NCPA - National Center for Policy Analysis

Philanthropy And The Estate Tax

June 6, 2001

There is considerable controversy about the effect of abolishing the estate tax on charitable giving and bequests to nonprofit organizations. For example:

  • A recent Treasury Department study concluded that repeal would cut charitable contributions by $5 billion to $6 billion a year.
  • Another recent study by several nonprofits estimated that bequests would have dropped $3 billion, or 35 percent, to $5.5 billion in 1996 had the tax been repealed.
  • Independent Sector, a coalition of 750 nonprofits, foundations and businesses, predicts a decrease in bequests of between $1.5 billion and $5 billion, based on 1999 levels, if the tax is abolished.

However, other evidence calls these estimates and predictions into question.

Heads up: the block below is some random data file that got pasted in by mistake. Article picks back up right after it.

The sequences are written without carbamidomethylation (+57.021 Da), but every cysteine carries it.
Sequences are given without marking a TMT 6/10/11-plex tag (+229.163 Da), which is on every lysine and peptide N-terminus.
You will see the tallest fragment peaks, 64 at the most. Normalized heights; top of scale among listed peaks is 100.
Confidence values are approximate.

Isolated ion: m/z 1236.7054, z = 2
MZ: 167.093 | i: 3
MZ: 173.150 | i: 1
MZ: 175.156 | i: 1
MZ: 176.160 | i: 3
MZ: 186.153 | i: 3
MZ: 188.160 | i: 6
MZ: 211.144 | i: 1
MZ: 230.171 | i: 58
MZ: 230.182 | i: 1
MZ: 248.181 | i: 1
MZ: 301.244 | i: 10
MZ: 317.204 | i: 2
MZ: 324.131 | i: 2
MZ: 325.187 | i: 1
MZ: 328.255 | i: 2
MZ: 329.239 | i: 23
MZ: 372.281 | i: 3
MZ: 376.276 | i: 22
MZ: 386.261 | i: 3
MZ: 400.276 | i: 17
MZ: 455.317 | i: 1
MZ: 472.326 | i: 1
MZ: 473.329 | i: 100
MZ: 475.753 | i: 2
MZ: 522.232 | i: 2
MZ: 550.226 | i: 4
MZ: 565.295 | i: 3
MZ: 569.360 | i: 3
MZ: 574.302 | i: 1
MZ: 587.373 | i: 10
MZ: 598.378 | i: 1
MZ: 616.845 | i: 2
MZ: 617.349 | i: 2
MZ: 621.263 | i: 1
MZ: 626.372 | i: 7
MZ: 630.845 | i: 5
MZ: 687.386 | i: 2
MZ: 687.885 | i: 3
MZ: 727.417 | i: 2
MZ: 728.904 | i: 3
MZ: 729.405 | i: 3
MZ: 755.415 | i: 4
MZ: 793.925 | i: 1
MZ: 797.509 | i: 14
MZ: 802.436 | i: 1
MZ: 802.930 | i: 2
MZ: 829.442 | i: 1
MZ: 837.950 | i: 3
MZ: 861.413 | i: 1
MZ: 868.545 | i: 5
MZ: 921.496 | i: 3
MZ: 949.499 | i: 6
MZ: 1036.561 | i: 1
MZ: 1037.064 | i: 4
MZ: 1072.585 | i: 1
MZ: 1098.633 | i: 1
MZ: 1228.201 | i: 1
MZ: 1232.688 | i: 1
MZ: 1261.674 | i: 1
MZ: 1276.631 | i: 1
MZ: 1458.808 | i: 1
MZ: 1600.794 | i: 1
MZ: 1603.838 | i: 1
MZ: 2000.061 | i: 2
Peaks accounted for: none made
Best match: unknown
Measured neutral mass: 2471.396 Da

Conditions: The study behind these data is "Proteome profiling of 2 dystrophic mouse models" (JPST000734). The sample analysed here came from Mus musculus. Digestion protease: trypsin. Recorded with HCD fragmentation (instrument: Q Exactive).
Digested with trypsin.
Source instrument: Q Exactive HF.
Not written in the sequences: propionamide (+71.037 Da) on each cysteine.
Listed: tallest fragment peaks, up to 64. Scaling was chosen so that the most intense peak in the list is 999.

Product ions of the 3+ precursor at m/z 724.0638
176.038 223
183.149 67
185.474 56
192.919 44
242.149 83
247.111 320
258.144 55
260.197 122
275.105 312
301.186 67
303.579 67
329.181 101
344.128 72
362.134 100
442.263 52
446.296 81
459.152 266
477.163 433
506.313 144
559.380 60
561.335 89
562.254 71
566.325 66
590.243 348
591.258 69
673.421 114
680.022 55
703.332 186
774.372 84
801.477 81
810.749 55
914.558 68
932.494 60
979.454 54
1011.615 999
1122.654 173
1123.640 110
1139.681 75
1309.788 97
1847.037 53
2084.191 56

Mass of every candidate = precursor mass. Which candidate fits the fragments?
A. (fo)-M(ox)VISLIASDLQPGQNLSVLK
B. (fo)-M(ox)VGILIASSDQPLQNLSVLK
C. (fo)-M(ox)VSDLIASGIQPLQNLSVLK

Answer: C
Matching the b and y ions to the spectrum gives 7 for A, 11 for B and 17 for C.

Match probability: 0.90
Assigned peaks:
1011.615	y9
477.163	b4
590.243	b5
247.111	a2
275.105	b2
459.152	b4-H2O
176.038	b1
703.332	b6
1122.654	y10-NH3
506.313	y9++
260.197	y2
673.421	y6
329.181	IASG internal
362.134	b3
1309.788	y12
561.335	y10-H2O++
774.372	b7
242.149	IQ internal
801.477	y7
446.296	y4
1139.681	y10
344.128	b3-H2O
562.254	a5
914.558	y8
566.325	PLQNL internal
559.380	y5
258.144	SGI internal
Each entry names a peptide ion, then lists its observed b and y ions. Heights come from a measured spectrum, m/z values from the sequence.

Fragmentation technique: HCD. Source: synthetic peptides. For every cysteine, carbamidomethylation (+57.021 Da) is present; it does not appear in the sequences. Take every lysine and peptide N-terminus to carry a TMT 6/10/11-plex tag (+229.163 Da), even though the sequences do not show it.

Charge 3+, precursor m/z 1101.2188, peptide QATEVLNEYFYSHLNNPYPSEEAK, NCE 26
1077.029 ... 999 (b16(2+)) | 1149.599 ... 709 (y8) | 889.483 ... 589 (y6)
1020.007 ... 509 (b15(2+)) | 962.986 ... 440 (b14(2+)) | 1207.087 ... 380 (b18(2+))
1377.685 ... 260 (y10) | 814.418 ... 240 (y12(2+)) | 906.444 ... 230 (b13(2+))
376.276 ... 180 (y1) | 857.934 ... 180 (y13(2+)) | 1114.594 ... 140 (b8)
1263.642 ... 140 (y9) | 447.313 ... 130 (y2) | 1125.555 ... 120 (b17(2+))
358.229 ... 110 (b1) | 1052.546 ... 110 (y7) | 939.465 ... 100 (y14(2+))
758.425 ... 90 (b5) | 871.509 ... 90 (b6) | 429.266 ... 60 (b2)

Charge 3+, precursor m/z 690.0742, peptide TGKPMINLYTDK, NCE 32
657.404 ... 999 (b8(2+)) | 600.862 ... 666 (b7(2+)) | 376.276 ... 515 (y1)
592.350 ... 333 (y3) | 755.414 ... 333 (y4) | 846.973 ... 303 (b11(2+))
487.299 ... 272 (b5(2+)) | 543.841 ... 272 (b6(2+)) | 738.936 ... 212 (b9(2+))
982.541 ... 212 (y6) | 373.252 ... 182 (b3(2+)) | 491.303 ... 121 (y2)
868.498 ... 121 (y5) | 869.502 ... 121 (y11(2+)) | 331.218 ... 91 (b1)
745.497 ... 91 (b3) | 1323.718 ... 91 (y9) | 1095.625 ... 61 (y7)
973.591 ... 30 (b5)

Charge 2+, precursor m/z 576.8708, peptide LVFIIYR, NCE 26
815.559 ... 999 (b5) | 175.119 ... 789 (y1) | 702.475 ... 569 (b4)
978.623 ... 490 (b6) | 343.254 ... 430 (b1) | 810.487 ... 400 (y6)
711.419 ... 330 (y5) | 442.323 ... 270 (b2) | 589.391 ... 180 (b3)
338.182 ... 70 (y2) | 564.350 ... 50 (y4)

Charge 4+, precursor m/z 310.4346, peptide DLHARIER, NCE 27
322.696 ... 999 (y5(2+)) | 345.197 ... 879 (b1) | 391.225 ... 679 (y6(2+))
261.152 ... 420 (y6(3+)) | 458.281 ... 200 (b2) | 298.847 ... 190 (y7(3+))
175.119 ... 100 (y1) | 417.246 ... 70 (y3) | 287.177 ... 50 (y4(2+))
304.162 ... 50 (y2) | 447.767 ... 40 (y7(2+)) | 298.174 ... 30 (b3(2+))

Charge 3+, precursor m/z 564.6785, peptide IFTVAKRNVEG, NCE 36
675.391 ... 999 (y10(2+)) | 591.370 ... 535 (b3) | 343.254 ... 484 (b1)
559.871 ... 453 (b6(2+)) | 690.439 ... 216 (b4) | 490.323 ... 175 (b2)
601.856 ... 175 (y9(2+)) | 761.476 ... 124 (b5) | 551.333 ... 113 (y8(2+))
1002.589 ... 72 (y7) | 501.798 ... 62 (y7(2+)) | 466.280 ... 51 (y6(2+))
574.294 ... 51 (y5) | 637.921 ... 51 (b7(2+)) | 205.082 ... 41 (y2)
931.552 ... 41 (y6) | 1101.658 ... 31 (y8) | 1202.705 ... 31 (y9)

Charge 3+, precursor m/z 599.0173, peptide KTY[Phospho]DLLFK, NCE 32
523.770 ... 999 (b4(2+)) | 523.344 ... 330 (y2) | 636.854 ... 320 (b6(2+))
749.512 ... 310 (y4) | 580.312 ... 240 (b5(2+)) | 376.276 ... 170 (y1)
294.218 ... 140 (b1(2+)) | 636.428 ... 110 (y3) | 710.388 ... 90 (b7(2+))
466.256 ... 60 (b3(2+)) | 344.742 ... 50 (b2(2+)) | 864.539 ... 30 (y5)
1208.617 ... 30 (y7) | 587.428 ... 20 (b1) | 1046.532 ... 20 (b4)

• The Treasury Department's Office of Tax Analysis found that only one donor in five seeks to minimize the impact of the estate tax by making a charitable bequest.
  • Charitable giving has remained relatively constant as a percent of individual disposable income for the last 40 years, suggesting that disposable income rather than taxes is the main factor influencing giving.
  • Independent Sector estimated that giving would decline by $8 billion in 1987 because the Reagan tax cuts would raise the after-tax cost of giving, but giving instead increased by $6.4 billion.

The estate tax raised only $20 billion in 2000, and many economists estimate that the Internal Revenue Service spends about the same amount to ensure compliance with the estate tax law.

Source: Daniel T. Oliver, "The Estate Tax: Will Its Repeal Hurt Nonprofits?" Alternatives in Philanthropy, May 2001, Capital Research Center, 1513 Sixteenth Street, N.W., Washington, D.C. 20036, (202) 483-6900.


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